- Know why you want to refinance. If you want to save money on your loan total, you’re looking for the lender with the lowest APR. If what you really need is a lower monthly payment, you may end up paying more overall, and extending the life of the loan, but you’ll want the lender who can offer you the payments you need. If you are trying to refinance a Parent PLUS loan, you’ll need a lender who covers that. Each lender offers only certain services, so you’ll want to find the one that offers what you need, with the best terms for you.
- Look at reputation. Any lender should have a solid reputation for being responsive, understandable and secure. Some have better customer service options than others, so if contacting your loan provider at night is important to you, look for that. They shouldn’t sell your data to any third parties, and your finances should be secure.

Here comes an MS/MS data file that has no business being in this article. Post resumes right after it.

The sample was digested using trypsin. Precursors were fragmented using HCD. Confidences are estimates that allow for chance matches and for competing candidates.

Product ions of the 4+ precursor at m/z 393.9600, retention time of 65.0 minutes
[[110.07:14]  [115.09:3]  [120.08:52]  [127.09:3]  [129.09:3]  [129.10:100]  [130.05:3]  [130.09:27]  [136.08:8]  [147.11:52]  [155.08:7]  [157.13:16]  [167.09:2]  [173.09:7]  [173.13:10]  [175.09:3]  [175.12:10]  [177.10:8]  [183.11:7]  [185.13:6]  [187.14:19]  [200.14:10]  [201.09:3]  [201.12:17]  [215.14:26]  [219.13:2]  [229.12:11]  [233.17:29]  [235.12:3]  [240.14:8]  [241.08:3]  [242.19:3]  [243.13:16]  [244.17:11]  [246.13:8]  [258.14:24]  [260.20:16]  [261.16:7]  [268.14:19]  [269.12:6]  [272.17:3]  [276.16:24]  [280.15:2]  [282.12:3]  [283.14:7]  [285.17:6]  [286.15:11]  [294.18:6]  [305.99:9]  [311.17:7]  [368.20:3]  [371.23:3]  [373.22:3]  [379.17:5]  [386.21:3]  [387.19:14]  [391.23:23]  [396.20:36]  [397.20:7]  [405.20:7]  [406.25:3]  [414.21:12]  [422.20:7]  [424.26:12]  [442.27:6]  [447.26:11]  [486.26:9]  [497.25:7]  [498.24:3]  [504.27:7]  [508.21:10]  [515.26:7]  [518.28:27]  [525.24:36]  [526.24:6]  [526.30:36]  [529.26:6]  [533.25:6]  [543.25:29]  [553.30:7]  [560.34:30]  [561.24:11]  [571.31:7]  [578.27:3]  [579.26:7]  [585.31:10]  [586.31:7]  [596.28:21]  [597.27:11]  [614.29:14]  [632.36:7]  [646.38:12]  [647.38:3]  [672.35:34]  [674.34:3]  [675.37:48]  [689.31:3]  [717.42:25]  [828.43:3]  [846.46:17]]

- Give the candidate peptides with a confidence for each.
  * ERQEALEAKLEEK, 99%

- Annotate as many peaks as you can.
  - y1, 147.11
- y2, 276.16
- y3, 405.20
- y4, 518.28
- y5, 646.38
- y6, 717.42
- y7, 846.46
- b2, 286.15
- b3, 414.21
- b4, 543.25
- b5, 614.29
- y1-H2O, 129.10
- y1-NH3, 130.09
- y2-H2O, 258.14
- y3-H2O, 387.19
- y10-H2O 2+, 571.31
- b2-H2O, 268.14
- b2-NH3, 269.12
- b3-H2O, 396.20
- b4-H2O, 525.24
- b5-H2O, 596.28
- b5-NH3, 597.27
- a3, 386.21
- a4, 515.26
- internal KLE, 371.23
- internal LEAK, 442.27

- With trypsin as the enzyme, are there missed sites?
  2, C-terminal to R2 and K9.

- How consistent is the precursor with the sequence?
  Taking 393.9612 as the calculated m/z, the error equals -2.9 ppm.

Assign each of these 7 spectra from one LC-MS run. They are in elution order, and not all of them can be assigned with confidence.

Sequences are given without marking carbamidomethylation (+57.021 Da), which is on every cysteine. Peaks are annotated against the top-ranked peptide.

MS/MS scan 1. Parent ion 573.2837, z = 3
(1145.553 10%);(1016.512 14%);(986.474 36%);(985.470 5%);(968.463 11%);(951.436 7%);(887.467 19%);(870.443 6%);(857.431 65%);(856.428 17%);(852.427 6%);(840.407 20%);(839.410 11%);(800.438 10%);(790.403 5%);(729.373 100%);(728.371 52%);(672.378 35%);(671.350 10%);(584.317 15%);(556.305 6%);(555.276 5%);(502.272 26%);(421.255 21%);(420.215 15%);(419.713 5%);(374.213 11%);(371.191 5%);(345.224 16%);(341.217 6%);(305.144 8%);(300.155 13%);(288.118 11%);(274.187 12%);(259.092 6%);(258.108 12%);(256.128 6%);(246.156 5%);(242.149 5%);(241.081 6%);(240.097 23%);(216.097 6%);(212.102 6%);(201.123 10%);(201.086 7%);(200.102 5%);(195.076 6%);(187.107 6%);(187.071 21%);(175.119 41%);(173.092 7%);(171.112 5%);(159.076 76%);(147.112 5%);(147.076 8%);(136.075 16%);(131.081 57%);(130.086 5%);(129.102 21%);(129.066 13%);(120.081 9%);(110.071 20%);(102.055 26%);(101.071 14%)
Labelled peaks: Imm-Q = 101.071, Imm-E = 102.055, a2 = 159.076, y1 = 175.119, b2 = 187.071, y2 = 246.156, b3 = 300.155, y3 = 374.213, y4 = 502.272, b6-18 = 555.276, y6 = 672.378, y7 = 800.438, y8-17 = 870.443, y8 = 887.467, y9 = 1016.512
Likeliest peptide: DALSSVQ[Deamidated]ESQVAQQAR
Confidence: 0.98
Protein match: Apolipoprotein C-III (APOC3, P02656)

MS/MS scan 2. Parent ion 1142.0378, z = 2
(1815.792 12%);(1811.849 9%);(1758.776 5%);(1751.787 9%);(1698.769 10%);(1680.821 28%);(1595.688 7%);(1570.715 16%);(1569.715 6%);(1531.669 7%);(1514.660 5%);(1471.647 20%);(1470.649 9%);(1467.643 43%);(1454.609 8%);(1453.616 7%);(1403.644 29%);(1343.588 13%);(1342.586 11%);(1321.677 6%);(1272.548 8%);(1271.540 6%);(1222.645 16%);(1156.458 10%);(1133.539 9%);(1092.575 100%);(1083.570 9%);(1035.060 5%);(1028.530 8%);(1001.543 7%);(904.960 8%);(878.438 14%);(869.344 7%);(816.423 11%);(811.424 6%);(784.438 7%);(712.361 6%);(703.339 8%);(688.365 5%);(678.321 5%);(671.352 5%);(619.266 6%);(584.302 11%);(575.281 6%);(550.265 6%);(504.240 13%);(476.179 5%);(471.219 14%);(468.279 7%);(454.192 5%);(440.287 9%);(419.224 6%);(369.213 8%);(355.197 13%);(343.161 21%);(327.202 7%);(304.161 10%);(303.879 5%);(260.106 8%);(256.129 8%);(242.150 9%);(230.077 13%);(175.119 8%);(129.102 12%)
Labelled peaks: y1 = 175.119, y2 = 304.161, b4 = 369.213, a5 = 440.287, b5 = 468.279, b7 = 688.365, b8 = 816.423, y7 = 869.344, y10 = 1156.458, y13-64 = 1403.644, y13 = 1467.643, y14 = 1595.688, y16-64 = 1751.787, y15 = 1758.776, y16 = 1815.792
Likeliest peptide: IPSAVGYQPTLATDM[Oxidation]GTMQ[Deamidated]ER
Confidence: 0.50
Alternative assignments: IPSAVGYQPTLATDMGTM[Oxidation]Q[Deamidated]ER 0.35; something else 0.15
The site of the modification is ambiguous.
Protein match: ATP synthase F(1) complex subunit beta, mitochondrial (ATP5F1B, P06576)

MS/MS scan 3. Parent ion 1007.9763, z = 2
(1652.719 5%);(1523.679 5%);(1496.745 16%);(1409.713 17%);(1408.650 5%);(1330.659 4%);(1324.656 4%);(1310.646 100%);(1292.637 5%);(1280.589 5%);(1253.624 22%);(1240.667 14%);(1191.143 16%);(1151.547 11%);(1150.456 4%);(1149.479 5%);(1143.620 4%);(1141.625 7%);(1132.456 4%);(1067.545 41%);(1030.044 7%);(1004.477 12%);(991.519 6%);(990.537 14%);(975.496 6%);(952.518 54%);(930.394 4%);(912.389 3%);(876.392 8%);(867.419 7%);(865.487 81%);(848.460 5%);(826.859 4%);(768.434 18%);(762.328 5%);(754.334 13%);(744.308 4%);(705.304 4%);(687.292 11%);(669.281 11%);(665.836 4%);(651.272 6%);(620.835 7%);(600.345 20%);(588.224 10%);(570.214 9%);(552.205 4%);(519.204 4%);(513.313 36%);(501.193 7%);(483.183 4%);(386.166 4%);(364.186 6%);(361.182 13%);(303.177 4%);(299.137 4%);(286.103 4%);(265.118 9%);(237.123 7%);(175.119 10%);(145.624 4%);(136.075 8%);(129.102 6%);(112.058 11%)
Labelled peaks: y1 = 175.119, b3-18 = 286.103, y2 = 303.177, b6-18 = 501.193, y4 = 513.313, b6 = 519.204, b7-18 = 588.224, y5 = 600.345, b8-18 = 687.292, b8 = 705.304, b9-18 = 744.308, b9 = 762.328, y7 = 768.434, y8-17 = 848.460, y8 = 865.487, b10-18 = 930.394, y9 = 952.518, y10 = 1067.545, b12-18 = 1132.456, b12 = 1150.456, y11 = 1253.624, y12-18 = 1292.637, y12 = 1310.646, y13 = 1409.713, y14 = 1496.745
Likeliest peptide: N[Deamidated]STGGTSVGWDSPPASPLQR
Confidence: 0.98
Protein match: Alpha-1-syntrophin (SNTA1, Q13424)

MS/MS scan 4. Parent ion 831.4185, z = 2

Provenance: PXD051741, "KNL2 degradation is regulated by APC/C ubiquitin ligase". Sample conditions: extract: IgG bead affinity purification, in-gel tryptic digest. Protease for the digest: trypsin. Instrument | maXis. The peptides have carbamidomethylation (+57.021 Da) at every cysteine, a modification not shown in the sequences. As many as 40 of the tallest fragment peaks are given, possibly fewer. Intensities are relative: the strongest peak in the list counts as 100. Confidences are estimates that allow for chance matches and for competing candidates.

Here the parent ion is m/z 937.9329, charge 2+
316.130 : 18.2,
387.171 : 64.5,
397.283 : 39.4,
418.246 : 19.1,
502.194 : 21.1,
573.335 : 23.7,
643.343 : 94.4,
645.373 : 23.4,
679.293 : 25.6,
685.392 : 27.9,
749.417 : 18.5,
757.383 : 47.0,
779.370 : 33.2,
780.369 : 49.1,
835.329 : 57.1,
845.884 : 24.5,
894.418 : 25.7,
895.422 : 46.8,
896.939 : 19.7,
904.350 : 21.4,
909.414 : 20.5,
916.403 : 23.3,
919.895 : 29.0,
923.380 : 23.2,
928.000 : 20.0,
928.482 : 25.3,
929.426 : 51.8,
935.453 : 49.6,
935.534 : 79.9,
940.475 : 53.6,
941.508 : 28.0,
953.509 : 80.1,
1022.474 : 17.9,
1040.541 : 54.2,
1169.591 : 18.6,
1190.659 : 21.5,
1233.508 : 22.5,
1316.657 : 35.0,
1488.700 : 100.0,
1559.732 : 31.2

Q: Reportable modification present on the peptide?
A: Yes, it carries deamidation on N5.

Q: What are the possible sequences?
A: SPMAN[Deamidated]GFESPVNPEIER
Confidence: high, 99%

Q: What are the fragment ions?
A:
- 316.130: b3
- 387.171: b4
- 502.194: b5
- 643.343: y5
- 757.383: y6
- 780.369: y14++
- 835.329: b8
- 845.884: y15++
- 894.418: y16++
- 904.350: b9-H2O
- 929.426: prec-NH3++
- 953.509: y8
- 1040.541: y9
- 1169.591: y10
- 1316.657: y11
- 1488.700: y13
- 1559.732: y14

- Compare lender flexibility. Refinancing government backed student loans forfeits your rights to income based repayment plans and government loan forgiveness. Look at what the private refinance lenders offer. Will you be able to defer your loans through a period of unemployment? Can you skip a payment? Will you be able to refinance again if you want? If your refinance savings will outweigh the benefits of government backed loans, it can still be worth refinancing—but it pays to know exactly what each lender offers.
When to Refinance Student Loans (or Not)?
As the above table shows, it is often worth refinancing a student loan. If you’ve graduated from college and have built a good credit score, then you can get a much lower interest rate by refinancing—and potentially save thousands of dollars on your total loan amount.